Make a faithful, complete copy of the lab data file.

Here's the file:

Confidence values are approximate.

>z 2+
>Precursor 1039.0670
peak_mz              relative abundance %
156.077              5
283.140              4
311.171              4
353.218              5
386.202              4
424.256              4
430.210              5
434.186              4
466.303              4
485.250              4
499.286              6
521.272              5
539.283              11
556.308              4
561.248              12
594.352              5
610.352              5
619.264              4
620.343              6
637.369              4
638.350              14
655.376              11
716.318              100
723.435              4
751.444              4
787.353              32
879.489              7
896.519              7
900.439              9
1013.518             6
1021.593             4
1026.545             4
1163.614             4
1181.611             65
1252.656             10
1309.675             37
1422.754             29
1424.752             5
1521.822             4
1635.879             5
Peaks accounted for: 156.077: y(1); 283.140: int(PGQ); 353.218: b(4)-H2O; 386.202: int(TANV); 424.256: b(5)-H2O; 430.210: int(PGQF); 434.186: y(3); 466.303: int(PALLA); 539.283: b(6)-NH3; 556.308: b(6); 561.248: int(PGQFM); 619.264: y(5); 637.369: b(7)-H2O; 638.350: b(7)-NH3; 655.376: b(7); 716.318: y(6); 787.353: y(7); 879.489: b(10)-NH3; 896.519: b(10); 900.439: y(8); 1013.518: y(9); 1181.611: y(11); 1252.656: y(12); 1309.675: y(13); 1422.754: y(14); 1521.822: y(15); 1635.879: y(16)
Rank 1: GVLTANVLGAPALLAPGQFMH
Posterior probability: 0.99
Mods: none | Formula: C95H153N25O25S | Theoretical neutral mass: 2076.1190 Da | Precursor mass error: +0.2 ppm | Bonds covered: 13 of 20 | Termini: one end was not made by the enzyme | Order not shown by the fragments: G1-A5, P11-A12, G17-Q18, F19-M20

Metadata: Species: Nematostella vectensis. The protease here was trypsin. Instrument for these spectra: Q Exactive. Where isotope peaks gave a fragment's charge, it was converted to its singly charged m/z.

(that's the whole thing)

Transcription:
Confidence values are approximate.

>z 2+
>Precursor 1039.0670
peak_mz              relative abundance %
156.077              5
283.140              4
311.171              4
353.218              5
386.202              4
424.256              4
430.210              5
434.186              4
466.303              4
485.250              4
499.286              6
521.272              5
539.283              11
556.308              4
561.248              12
594.352              5
610.352              5
619.264              4
620.343              6
637.369              4
638.350              14
655.376              11
716.318              100
723.435              4
751.444              4
787.353              32
879.489              7
896.519              7
900.439              9
1013.518             6
1021.593             4
1026.545             4
1163.614             4
1181.611             65
1252.656             10
1309.675             37
1422.754             29
1424.752             5
1521.822             4
1635.879             5
Peaks accounted for: 156.077: y(1); 283.140: int(PGQ); 353.218: b(4)-H2O; 386.202: int(TANV); 424.256: b(5)-H2O; 430.210: int(PGQF); 434.186: y(3); 466.303: int(PALLA); 539.283: b(6)-NH3; 556.308: b(6); 561.248: int(PGQFM); 619.264: y(5); 637.369: b(7)-H2O; 638.350: b(7)-NH3; 655.376: b(7); 716.318: y(6); 787.353: y(7); 879.489: b(10)-NH3; 896.519: b(10); 900.439: y(8); 1013.518: y(9); 1181.611: y(11); 1252.656: y(12); 1309.675: y(13); 1422.754: y(14); 1521.822: y(15); 1635.879: y(16)
Rank 1: GVLTANVLGAPALLAPGQFMH
Posterior probability: 0.99
Mods: none | Formula: C95H153N25O25S | Theoretical neutral mass: 2076.1190 Da | Precursor mass error: +0.2 ppm | Bonds covered: 13 of 20 | Termini: one end was not made by the enzyme | Order not shown by the fragments: G1-A5, P11-A12, G17-Q18, F19-M20

Metadata: Species: Nematostella vectensis. The protease here was trypsin. Instrument for these spectra: Q Exactive. Where isotope peaks gave a fragment's charge, it was converted to its singly charged m/z.